NEPAL: At the occasion of the Universal Periodic Review NGOs call on Nepal to end impunity for torture and other serious human rights violations

The entrenched impunity for past crimes committed allows for ongoing human rights violations in the country. The stakeholder submission details Nepal’s systemic practice of torture in detention and the lack of implementation of recommendations by the Committee against Torture. Nepal has neither passed legislation that criminalizes torture, nor has it put a system in place that allows for meaningful redress or adequate compensation for torture victims.


 

A Joint Press Release by Advocacy Forum – Nepal (AFN), the Asian Legal Resource Centre (ALRC), REDRESS and the World Organisation against Torture (OMCT).

Geneva/Hong Kong, 3 November 2016. Advocacy Forum-Nepal (AFN), the Asian Human Rights Commission (AHRC), REDRESS and the World Organisation against Torture (OMCT) made a stakeholder submission to the Universal Periodic Review of Nepal taking place on 4 November 2015. The submission details the continued impunity for serious human rights violations committed during the armed conflict and highlights the ongoing and systematic practice of torture in detention.

Although Nepal has been facing various challenges, justice cannot be sacrificed. We are deeply concerned about the government’s continuous refusal to address impunity and the denial of justice for victims of human rights violations during armed conflicts.

From 1996 to 2006, Nepal was gripped by an internal armed conflict between security forces and the Communist Party of Nepal, with both sides being responsible for serious human rights violations. Despite promises made during the last UPR review in 2011 to investigate and prosecute those crimes, Nepal has failed to take effective actions. No members of the military, the police, the Armed Police Force or Maoist groups have been brought to justice. Furthermore, those accused of serious human rights violations are promoted to higher government position. Legislation passed last year to establish a Truth and Reconciliation Commission and Enforced Disappearances Commission circumvents justice processes and paves the way for further impunity.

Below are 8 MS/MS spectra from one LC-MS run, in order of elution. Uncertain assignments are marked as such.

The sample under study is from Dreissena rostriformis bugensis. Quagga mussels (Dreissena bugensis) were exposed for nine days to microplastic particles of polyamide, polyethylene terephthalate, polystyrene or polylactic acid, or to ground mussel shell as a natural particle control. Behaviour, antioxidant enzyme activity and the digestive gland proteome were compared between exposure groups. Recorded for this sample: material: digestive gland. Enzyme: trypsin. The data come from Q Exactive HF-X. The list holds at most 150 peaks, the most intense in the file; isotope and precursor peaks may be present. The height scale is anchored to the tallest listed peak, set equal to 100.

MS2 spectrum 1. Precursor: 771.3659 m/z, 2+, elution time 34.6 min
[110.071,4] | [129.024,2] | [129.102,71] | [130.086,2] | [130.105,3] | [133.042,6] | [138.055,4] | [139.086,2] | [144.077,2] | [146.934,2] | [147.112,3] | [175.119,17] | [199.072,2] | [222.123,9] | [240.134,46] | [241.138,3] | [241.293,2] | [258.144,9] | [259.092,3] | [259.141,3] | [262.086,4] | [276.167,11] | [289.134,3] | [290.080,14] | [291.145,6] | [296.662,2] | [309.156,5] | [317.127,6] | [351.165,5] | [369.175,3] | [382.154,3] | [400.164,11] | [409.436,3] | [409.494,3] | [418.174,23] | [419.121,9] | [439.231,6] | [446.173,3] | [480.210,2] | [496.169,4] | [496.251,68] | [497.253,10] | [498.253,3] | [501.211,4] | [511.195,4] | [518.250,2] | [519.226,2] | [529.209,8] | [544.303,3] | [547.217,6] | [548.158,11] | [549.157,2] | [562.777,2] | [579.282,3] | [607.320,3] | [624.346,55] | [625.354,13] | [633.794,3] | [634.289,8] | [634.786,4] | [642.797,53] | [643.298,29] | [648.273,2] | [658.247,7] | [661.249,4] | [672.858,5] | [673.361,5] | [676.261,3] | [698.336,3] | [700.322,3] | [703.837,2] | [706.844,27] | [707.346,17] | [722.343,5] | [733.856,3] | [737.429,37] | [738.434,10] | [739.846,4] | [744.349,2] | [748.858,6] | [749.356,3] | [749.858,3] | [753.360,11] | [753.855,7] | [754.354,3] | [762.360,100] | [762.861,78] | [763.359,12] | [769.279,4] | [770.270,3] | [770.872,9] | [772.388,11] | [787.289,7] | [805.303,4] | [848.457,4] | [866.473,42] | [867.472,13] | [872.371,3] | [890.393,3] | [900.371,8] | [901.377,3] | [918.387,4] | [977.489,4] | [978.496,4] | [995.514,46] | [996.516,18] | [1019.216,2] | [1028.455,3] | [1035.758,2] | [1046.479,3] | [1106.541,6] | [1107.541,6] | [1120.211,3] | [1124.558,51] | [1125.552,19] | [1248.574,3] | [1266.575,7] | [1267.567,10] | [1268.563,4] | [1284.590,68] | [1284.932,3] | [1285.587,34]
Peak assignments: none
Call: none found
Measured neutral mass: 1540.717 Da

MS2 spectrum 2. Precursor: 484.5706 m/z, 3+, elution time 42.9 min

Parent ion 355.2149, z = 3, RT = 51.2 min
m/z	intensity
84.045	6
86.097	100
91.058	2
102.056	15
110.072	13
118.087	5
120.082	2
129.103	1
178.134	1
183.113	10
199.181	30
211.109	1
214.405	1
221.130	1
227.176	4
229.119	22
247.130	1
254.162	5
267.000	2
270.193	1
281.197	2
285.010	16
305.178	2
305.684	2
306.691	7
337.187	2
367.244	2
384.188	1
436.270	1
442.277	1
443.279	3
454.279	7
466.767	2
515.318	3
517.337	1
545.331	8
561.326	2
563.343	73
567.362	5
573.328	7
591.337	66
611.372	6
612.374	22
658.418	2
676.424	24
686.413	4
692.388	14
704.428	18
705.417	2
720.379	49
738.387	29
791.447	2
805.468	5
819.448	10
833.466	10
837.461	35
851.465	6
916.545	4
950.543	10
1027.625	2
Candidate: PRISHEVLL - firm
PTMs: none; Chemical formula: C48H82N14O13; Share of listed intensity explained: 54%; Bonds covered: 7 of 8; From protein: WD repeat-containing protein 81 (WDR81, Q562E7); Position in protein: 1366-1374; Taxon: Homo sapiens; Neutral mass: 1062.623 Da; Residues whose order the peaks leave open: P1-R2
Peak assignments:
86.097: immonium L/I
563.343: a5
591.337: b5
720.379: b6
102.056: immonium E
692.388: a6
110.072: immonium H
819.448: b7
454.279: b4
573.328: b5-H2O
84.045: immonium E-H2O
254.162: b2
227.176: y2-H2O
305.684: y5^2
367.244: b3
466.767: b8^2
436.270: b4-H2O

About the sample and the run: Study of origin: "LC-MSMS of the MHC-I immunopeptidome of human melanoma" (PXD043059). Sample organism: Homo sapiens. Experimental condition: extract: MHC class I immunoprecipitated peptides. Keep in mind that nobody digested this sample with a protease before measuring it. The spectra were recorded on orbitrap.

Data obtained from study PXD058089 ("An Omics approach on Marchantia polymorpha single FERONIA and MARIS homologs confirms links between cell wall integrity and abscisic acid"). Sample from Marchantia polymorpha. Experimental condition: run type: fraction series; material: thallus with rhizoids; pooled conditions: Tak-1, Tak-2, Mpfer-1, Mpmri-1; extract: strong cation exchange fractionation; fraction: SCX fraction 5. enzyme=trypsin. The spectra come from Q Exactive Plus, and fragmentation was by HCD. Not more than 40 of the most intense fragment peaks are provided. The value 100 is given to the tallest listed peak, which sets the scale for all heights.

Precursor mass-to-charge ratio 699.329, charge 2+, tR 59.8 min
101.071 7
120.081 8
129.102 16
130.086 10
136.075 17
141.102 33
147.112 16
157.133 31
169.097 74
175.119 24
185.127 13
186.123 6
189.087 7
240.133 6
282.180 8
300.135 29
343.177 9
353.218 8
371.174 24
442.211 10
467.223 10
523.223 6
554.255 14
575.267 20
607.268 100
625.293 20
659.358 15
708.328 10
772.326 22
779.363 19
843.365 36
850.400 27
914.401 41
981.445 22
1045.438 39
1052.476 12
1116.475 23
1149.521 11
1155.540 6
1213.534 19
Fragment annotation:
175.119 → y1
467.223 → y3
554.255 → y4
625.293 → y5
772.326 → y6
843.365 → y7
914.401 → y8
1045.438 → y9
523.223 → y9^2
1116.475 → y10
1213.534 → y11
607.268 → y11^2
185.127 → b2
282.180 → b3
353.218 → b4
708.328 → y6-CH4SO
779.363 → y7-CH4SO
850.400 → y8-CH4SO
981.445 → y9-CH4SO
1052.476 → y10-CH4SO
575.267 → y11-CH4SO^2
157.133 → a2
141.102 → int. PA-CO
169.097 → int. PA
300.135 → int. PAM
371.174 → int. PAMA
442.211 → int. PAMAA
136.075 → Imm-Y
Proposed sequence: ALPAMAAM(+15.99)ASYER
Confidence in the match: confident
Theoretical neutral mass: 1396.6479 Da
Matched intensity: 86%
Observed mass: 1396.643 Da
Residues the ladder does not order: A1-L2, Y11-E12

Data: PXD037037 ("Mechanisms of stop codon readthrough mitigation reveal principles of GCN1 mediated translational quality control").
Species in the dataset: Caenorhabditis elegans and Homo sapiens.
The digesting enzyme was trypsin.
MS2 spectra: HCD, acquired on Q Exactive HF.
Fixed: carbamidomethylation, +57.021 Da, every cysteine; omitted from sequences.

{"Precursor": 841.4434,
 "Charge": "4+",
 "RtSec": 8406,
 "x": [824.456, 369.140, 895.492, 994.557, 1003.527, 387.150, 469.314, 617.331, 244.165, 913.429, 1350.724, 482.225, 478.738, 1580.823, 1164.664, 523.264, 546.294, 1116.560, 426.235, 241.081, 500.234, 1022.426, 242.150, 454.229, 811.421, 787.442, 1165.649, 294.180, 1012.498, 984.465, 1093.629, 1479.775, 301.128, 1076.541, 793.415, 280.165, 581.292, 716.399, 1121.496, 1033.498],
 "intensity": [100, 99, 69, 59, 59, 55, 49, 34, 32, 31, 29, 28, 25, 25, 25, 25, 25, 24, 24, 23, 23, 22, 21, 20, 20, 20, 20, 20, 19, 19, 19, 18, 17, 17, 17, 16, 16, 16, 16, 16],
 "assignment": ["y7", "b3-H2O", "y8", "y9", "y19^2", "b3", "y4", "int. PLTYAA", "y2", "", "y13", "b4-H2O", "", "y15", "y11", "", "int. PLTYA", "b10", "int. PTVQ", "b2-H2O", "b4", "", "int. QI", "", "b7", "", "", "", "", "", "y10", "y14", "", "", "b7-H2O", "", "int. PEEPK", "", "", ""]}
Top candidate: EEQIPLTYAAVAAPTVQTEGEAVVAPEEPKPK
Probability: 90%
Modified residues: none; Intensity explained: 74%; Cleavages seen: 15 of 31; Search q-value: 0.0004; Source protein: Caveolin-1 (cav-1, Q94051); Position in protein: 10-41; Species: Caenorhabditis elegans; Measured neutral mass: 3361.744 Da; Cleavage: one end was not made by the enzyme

At the same time, victims face numerous obstacles when seeking justice. The police have systematically refused to register complaints, which is indispensible for the prosecution of any crime. In addition, the previous Attorney General, the Nepal Army and the Communist Party of Nepal have interfered with police investigations by threatening key witnesses or by misusing the power to withdraw charges.

The entrenched impunity for past crimes committed allows for ongoing human rights violations in the country. The stakeholder submission details Nepal’s systemic practice of torture in detention and the lack of implementation of recommendations by the Committee against Torture. Nepal has neither passed legislation that criminalizes torture, nor has it put a system in place that allows for meaningful redress or adequate compensation for torture victims.Torture and ill-treatment for the purpose of obtaining confessions is still practiced as a method of criminal investigation.

The organisations call on the international community to recommend Nepal to:
– amend the legislation establishing transitional justice mechanisms to expressly prohibit amnesty for crimes under international law and in line with Supreme Court decisions;
– establish a special unit of appropriately trained police and prosecutors to investigate and prosecute serious human violations committed in Nepal;
– criminalise torture and other forms of ill-treatment, enforced disappearance, crimes against humanity and war crimes;
– combat impunity by bringing to justice any individual alleged to be responsible for torture and other serious human rights abuses committed during the armed conflict and since;
– take effective measures to prevent interference with police investigations and to introduce severe penalties for any such interference;
– ratify the Optional Protocol to the Convention Against Torture, establish an effective National Preventive Mechanism, and provide for full redress to victims of torture in compliance with the Convention against Torture.

The universal periodic review of Nepal will take place in Geneva on Wednesday, 4 November 2015 at 2:30 pm (GMT+1). It can be followed live at http://webtv.un.org. NGOs will also be reporting from Geneva using Twitter – follow #NepalUPR

The organisations’ submission to the UPR is available here:http://www.redress.org/downloads/publications/150322UPR_Nepal.pdf.
http://www.humanrights.asia/news/alrc-news/pdf/alrc-prl-005-2015/

For more information, please contact:
– AFN: Dr. Trilochan Upreti (Executive Director) on +977 9841351286 or  upretitrilochan252@gmail.com
– AHRC: Prakash Mohara (Programme Officer – Nepal Desk) at  prakash.mohara@ahrc.asia
– REDRESS: Eva Sanchis (Communications Officer) on +44 (0)20 7793 177 or eva@redress.org
– OMCT: Nicole Bürli (Human Rights Advisor) on +41 (0)22 809 49 26 or nb@omct.org

About Admin

The Asian Legal Resource Centre (ALRC) works towards the radical rethinking & fundamental redesigning of justice institutions in Asia, to ensure relief and redress for victims of human rights violations, as per Common Article 2 of the International Conventions. Sister organisation to the Asian Human Rights Commission, the ALRC is based in Hong Kong & holds general consultative status with the Economic & Social Council of the United Nations.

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